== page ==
Here I was forced to pay a holy man for entering. He didn't have change, so he suggested the reminder be a donation,
which I refused, to his much exaggerated annoyance. On my way back, he silently gave me my change back, which caused an Indian man
to exclaim: "Holy man paying you! Who are you?!"
In the picture, a curious buffalo.
And this is the Monkey Temple itself. It is actually called Galtaji,
and is from the 16th century.  You can walk there from Jaipur, across those hills in the background,
like I did.
It didn't spiritually overwhelm, but at least it wasn't too crowded.
It's a 15th century Jain temple in the village of Ranakpur. The temple has four faces, and that symbolises the cosmos - Jains believe
that the universe is eternal, nothing is ever created or destroyed. There are three realms: the heavens, the earthly realms,
and the hells. 
Jainism is the first known attempt to create a single doctrine from the rich Indian traditions. [18, ch. 1].
There aren't so many sources on it available, and many of my questions on Jainism have remained unanswered. 
In the picture, temple turrets and a cupola above the entrance.
Jainism is primarily a religion of non-violence. While it recognises the right to self-defence, it teaches to avoid causing harm;
if harm must be done, it should be done to a being with fewer senses, and therefore Jains must be vegetarians (it's less harmful to kill a plant
than to kill an animal). Some even use a broom
stick to remove insects from their path (my dad told me about it when I was a kid, so that didn't surprise me much)
not to tread on them, and have a piece of cloth on their mouths not to swallow any living creatures (that, I must say, surprised me).
Jainism is divided into two sects: Digambara and Svetambara. Male digambara monks wear no clothes, and only have two possessions:
a peacock feather broom and a water gourd ; they believe women cannot achieve liberation without being reborn as a man .
Svetambara monks can have a few possessions more: clothing, a begging bowl, a brush to remove insects from their path, books and writing materials; they
also believe women can achieve liberation.
The two sects also disagree on which books constitute the scripture.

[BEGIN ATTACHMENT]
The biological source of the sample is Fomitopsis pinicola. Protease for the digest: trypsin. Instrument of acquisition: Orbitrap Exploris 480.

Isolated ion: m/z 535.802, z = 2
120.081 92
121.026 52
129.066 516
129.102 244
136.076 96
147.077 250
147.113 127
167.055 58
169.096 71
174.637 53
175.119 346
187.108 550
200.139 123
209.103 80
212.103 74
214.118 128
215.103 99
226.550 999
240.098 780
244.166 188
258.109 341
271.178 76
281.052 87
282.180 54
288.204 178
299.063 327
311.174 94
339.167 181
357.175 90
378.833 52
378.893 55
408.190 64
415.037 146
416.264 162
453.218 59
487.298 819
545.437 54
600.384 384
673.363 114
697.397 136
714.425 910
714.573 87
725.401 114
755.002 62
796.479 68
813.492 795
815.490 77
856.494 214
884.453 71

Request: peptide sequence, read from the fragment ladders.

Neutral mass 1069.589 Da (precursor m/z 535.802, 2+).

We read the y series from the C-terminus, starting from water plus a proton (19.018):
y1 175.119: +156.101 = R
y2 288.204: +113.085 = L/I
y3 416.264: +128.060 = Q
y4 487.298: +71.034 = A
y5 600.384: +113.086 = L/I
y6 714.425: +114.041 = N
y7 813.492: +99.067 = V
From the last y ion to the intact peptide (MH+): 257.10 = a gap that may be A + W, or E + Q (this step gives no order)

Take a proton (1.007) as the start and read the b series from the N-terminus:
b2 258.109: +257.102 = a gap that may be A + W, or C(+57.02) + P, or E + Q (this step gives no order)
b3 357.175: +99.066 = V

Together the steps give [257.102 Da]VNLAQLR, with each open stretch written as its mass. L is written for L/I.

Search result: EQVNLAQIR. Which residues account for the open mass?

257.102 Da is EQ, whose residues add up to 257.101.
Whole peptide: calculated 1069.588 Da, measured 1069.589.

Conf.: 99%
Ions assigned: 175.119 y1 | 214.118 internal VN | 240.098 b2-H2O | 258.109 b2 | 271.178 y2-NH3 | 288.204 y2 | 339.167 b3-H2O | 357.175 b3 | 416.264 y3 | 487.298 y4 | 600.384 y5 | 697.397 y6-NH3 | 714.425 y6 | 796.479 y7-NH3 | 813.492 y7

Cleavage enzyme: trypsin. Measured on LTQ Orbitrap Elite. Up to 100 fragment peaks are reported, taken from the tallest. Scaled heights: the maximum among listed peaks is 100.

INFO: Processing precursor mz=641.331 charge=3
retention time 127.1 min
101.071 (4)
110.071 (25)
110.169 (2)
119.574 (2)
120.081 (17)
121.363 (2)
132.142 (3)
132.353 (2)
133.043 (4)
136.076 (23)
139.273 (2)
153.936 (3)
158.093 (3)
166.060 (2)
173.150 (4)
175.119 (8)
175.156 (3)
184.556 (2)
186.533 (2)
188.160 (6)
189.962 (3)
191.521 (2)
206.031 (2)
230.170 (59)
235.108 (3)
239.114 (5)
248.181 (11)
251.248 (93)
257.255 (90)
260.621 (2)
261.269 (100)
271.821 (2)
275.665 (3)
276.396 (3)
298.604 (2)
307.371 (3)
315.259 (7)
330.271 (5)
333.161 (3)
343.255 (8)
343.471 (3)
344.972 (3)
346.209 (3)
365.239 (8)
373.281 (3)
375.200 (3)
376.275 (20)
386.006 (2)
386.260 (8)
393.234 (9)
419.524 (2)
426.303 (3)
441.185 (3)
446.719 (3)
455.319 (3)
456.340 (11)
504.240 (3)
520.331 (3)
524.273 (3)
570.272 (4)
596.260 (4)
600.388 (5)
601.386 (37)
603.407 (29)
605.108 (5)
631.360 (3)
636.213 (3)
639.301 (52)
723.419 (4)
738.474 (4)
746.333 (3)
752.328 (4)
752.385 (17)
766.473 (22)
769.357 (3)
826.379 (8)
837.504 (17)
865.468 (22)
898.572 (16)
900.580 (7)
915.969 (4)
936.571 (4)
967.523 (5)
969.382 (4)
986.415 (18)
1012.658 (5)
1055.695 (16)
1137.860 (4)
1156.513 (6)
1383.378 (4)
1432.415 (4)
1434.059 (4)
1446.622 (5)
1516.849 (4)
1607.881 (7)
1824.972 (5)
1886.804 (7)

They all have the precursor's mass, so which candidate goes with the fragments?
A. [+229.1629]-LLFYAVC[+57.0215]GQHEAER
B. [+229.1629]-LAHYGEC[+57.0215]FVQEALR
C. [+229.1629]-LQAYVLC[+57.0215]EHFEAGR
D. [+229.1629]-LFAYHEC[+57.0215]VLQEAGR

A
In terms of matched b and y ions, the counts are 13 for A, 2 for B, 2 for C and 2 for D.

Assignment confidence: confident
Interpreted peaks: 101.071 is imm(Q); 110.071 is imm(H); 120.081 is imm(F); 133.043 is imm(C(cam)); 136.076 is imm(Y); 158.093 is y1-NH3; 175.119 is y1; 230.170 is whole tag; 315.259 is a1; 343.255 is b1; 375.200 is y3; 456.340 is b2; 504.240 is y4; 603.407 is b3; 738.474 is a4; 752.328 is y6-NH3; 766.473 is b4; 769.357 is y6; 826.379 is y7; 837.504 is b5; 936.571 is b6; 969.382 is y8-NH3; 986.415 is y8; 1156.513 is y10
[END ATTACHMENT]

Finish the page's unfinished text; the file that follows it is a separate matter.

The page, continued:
In terms of temples, the difference between them is that
Svetambara Jains decorate the images with paint and ornaments ; while Digambara Jains don't, and their statues have down-cast
There is no above-all god in Jainism, and there is no creator deity. There are "gods", but anyone can become one if they achieve liberation (moksa). 
One deity is Ambika, the Mother Goddess of Jainism, the patron deity of material prosperity, childbirth, and protection of women. 
Jainism was created centuries BCE as an egalitarian answer to Hinduism and its castes. Together with Buddhism, these 3 religions
share some concepts, and one of them is karma, althought they define it a bit differently.
In Jainism, good deeds give you good karma, and bad deeds give you bad karma. However, here's the catch: all karma is polluting,
and prevents you from achieving liberation.  To achieve it, you have to say goodbye to worldly pleasures,
and become a Jain monk. But not necessarily in this life.
Your karma determines how you will be reborn, whether your next life will be good or bad. You could also go to hell,
and there are eights hells in Jainism; but you will not remain there forever. After the punishment one is reborn in another form. The hells
actually get colder as they go down, not more hot, as one might expect. 
The temple is dedicated to Rishabha, given the title of Adinatha (the first protector). [7, 14] He lived around 7190 BCE,
and is referred to as the founder of Jainism, but there is no historical evidence of that, according to the Indologist
Dr. Herman Jacobi. 
Rishabha is one of the Tīrthaṅkara, that is a human being who helps in achieving liberation and enlightenment. Every Jain temple is dedicated
to at least one deity or Tīrthaṅkara.  The most popular (and last) Tīrthaṅkara is Mahāvīra, the most widely worshipped
propagator of Jainism. 
Imagine this stuff in a Catholic church... Even though Jesus was supposedly crucified naked - the Linz museum
holds a crucifix with naked Jesus [5, Wojciech Kuczok], but the motive didn't really catch up for some reason.